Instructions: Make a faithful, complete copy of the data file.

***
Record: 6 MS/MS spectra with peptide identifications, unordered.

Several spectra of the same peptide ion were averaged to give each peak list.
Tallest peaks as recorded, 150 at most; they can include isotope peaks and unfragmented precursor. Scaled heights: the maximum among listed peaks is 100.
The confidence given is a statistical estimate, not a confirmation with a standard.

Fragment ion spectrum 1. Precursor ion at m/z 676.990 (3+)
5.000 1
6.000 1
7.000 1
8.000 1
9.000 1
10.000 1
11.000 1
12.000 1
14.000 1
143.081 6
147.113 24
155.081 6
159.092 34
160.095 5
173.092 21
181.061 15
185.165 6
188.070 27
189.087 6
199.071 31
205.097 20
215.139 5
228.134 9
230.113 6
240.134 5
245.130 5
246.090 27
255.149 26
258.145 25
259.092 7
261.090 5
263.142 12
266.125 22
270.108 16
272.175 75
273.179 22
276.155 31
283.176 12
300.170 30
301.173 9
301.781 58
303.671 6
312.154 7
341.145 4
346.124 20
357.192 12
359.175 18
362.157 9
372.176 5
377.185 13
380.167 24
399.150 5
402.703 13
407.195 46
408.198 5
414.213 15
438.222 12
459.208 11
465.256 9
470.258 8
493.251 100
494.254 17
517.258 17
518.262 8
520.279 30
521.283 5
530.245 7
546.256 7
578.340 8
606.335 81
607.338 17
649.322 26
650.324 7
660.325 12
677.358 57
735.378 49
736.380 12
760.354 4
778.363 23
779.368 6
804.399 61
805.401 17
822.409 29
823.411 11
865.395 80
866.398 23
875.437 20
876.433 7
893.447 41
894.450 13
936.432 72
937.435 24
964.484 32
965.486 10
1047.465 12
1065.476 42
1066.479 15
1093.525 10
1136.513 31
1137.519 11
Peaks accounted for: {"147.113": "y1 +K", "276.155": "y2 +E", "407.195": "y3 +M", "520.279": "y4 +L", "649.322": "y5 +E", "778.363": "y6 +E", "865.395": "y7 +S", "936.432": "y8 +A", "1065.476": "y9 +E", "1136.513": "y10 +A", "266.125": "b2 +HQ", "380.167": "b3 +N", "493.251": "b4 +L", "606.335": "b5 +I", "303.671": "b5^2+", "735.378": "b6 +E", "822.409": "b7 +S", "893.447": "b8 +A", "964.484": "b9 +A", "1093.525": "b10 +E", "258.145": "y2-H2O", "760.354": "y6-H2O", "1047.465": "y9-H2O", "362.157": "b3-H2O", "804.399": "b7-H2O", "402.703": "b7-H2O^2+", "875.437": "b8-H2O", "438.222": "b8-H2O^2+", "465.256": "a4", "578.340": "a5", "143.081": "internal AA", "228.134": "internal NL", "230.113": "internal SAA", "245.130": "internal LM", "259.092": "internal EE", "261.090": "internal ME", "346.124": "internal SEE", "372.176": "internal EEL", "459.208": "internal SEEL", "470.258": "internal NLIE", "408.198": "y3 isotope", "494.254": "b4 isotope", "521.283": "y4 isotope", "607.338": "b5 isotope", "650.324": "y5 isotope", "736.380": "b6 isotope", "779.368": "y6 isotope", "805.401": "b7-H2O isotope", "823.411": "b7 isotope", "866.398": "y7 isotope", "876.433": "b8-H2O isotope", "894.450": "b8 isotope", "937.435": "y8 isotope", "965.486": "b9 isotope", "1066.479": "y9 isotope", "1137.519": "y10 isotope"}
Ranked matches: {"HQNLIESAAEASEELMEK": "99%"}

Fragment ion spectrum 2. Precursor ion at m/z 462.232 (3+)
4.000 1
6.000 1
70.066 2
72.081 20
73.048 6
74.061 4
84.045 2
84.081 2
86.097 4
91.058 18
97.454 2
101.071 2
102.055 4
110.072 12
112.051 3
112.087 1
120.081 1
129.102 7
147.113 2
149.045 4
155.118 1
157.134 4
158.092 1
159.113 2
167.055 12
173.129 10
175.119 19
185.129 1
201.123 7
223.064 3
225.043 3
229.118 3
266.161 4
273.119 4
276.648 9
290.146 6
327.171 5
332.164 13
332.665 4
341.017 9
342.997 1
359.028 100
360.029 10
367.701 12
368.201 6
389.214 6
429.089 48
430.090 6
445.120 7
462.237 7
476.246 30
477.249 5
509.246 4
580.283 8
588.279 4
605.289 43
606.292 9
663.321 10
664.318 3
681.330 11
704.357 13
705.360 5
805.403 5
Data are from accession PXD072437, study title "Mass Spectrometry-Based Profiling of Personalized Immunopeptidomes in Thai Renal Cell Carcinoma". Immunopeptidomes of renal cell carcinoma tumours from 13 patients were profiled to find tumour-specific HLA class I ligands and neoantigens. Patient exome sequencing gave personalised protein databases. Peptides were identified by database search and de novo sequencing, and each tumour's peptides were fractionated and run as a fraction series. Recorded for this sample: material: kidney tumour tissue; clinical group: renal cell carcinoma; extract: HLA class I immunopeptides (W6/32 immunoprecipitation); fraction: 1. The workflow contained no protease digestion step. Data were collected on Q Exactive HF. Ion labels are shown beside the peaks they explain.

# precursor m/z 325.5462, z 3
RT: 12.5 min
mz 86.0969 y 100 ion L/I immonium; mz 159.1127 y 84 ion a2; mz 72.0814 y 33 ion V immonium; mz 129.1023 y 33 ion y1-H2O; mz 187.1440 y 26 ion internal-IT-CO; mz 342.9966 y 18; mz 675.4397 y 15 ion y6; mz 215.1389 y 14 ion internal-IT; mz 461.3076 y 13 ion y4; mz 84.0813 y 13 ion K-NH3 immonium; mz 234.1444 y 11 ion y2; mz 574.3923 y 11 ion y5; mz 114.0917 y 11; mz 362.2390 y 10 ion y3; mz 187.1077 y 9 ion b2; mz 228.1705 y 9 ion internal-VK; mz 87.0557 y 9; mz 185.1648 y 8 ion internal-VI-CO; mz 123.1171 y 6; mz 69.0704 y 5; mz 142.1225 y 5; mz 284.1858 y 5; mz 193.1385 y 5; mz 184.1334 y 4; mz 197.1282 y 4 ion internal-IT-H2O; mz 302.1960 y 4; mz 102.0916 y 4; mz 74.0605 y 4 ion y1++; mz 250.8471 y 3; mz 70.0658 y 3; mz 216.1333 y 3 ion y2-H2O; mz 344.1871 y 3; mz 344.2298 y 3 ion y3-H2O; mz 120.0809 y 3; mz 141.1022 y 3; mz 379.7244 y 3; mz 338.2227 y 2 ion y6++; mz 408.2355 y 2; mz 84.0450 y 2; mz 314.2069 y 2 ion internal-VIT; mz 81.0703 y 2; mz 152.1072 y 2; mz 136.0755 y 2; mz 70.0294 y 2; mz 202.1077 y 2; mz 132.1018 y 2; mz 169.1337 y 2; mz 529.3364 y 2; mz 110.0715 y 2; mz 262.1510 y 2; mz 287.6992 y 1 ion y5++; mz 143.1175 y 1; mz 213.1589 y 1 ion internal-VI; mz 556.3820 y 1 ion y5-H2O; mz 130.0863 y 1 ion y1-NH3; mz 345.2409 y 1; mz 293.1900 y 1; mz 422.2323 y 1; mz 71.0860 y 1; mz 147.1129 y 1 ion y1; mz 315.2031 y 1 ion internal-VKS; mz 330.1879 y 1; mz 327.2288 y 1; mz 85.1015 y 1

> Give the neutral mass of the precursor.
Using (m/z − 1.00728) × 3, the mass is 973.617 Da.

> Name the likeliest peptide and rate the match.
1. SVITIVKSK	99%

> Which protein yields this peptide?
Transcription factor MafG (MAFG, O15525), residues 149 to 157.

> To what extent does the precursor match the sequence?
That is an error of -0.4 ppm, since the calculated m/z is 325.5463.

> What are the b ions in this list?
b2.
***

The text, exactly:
Record: 6 MS/MS spectra with peptide identifications, unordered.

Several spectra of the same peptide ion were averaged to give each peak list.
Tallest peaks as recorded, 150 at most; they can include isotope peaks and unfragmented precursor. Scaled heights: the maximum among listed peaks is 100.
The confidence given is a statistical estimate, not a confirmation with a standard.

Fragment ion spectrum 1. Precursor ion at m/z 676.990 (3+)
5.000 1
6.000 1
7.000 1
8.000 1
9.000 1
10.000 1
11.000 1
12.000 1
14.000 1
143.081 6
147.113 24
155.081 6
159.092 34
160.095 5
173.092 21
181.061 15
185.165 6
188.070 27
189.087 6
199.071 31
205.097 20
215.139 5
228.134 9
230.113 6
240.134 5
245.130 5
246.090 27
255.149 26
258.145 25
259.092 7
261.090 5
263.142 12
266.125 22
270.108 16
272.175 75
273.179 22
276.155 31
283.176 12
300.170 30
301.173 9
301.781 58
303.671 6
312.154 7
341.145 4
346.124 20
357.192 12
359.175 18
362.157 9
372.176 5
377.185 13
380.167 24
399.150 5
402.703 13
407.195 46
408.198 5
414.213 15
438.222 12
459.208 11
465.256 9
470.258 8
493.251 100
494.254 17
517.258 17
518.262 8
520.279 30
521.283 5
530.245 7
546.256 7
578.340 8
606.335 81
607.338 17
649.322 26
650.324 7
660.325 12
677.358 57
735.378 49
736.380 12
760.354 4
778.363 23
779.368 6
804.399 61
805.401 17
822.409 29
823.411 11
865.395 80
866.398 23
875.437 20
876.433 7
893.447 41
894.450 13
936.432 72
937.435 24
964.484 32
965.486 10
1047.465 12
1065.476 42
1066.479 15
1093.525 10
1136.513 31
1137.519 11
Peaks accounted for: {"147.113": "y1 +K", "276.155": "y2 +E", "407.195": "y3 +M", "520.279": "y4 +L", "649.322": "y5 +E", "778.363": "y6 +E", "865.395": "y7 +S", "936.432": "y8 +A", "1065.476": "y9 +E", "1136.513": "y10 +A", "266.125": "b2 +HQ", "380.167": "b3 +N", "493.251": "b4 +L", "606.335": "b5 +I", "303.671": "b5^2+", "735.378": "b6 +E", "822.409": "b7 +S", "893.447": "b8 +A", "964.484": "b9 +A", "1093.525": "b10 +E", "258.145": "y2-H2O", "760.354": "y6-H2O", "1047.465": "y9-H2O", "362.157": "b3-H2O", "804.399": "b7-H2O", "402.703": "b7-H2O^2+", "875.437": "b8-H2O", "438.222": "b8-H2O^2+", "465.256": "a4", "578.340": "a5", "143.081": "internal AA", "228.134": "internal NL", "230.113": "internal SAA", "245.130": "internal LM", "259.092": "internal EE", "261.090": "internal ME", "346.124": "internal SEE", "372.176": "internal EEL", "459.208": "internal SEEL", "470.258": "internal NLIE", "408.198": "y3 isotope", "494.254": "b4 isotope", "521.283": "y4 isotope", "607.338": "b5 isotope", "650.324": "y5 isotope", "736.380": "b6 isotope", "779.368": "y6 isotope", "805.401": "b7-H2O isotope", "823.411": "b7 isotope", "866.398": "y7 isotope", "876.433": "b8-H2O isotope", "894.450": "b8 isotope", "937.435": "y8 isotope", "965.486": "b9 isotope", "1066.479": "y9 isotope", "1137.519": "y10 isotope"}
Ranked matches: {"HQNLIESAAEASEELMEK": "99%"}

Fragment ion spectrum 2. Precursor ion at m/z 462.232 (3+)
4.000 1
6.000 1
70.066 2
72.081 20
73.048 6
74.061 4
84.045 2
84.081 2
86.097 4
91.058 18
97.454 2
101.071 2
102.055 4
110.072 12
112.051 3
112.087 1
120.081 1
129.102 7
147.113 2
149.045 4
155.118 1
157.134 4
158.092 1
159.113 2
167.055 12
173.129 10
175.119 19
185.129 1
201.123 7
223.064 3
225.043 3
229.118 3
266.161 4
273.119 4
276.648 9
290.146 6
327.171 5
332.164 13
332.665 4
341.017 9
342.997 1
359.028 100
360.029 10
367.701 12
368.201 6
389.214 6
429.089 48
430.090 6
445.120 7
462.237 7
476.246 30
477.249 5
509.246 4
580.283 8
588.279 4
605.289 43
606.292 9
663.321 10
664.318 3
681.330 11
704.357 13
705.360 5
805.403 5
Data are from accession PXD072437, study title "Mass Spectrometry-Based Profiling of Personalized Immunopeptidomes in Thai Renal Cell Carcinoma". Immunopeptidomes of renal cell carcinoma tumours from 13 patients were profiled to find tumour-specific HLA class I ligands and neoantigens. Patient exome sequencing gave personalised protein databases. Peptides were identified by database search and de novo sequencing, and each tumour's peptides were fractionated and run as a fraction series. Recorded for this sample: material: kidney tumour tissue; clinical group: renal cell carcinoma; extract: HLA class I immunopeptides (W6/32 immunoprecipitation); fraction: 1. The workflow contained no protease digestion step. Data were collected on Q Exactive HF. Ion labels are shown beside the peaks they explain.

# precursor m/z 325.5462, z 3
RT: 12.5 min
mz 86.0969 y 100 ion L/I immonium; mz 159.1127 y 84 ion a2; mz 72.0814 y 33 ion V immonium; mz 129.1023 y 33 ion y1-H2O; mz 187.1440 y 26 ion internal-IT-CO; mz 342.9966 y 18; mz 675.4397 y 15 ion y6; mz 215.1389 y 14 ion internal-IT; mz 461.3076 y 13 ion y4; mz 84.0813 y 13 ion K-NH3 immonium; mz 234.1444 y 11 ion y2; mz 574.3923 y 11 ion y5; mz 114.0917 y 11; mz 362.2390 y 10 ion y3; mz 187.1077 y 9 ion b2; mz 228.1705 y 9 ion internal-VK; mz 87.0557 y 9; mz 185.1648 y 8 ion internal-VI-CO; mz 123.1171 y 6; mz 69.0704 y 5; mz 142.1225 y 5; mz 284.1858 y 5; mz 193.1385 y 5; mz 184.1334 y 4; mz 197.1282 y 4 ion internal-IT-H2O; mz 302.1960 y 4; mz 102.0916 y 4; mz 74.0605 y 4 ion y1++; mz 250.8471 y 3; mz 70.0658 y 3; mz 216.1333 y 3 ion y2-H2O; mz 344.1871 y 3; mz 344.2298 y 3 ion y3-H2O; mz 120.0809 y 3; mz 141.1022 y 3; mz 379.7244 y 3; mz 338.2227 y 2 ion y6++; mz 408.2355 y 2; mz 84.0450 y 2; mz 314.2069 y 2 ion internal-VIT; mz 81.0703 y 2; mz 152.1072 y 2; mz 136.0755 y 2; mz 70.0294 y 2; mz 202.1077 y 2; mz 132.1018 y 2; mz 169.1337 y 2; mz 529.3364 y 2; mz 110.0715 y 2; mz 262.1510 y 2; mz 287.6992 y 1 ion y5++; mz 143.1175 y 1; mz 213.1589 y 1 ion internal-VI; mz 556.3820 y 1 ion y5-H2O; mz 130.0863 y 1 ion y1-NH3; mz 345.2409 y 1; mz 293.1900 y 1; mz 422.2323 y 1; mz 71.0860 y 1; mz 147.1129 y 1 ion y1; mz 315.2031 y 1 ion internal-VKS; mz 330.1879 y 1; mz 327.2288 y 1; mz 85.1015 y 1

> Give the neutral mass of the precursor.
Using (m/z − 1.00728) × 3, the mass is 973.617 Da.

> Name the likeliest peptide and rate the match.
1. SVITIVKSK	99%

> Which protein yields this peptide?
Transcription factor MafG (MAFG, O15525), residues 149 to 157.

> To what extent does the precursor match the sequence?
That is an error of -0.4 ppm, since the calculated m/z is 325.5463.

> What are the b ions in this list?
b2.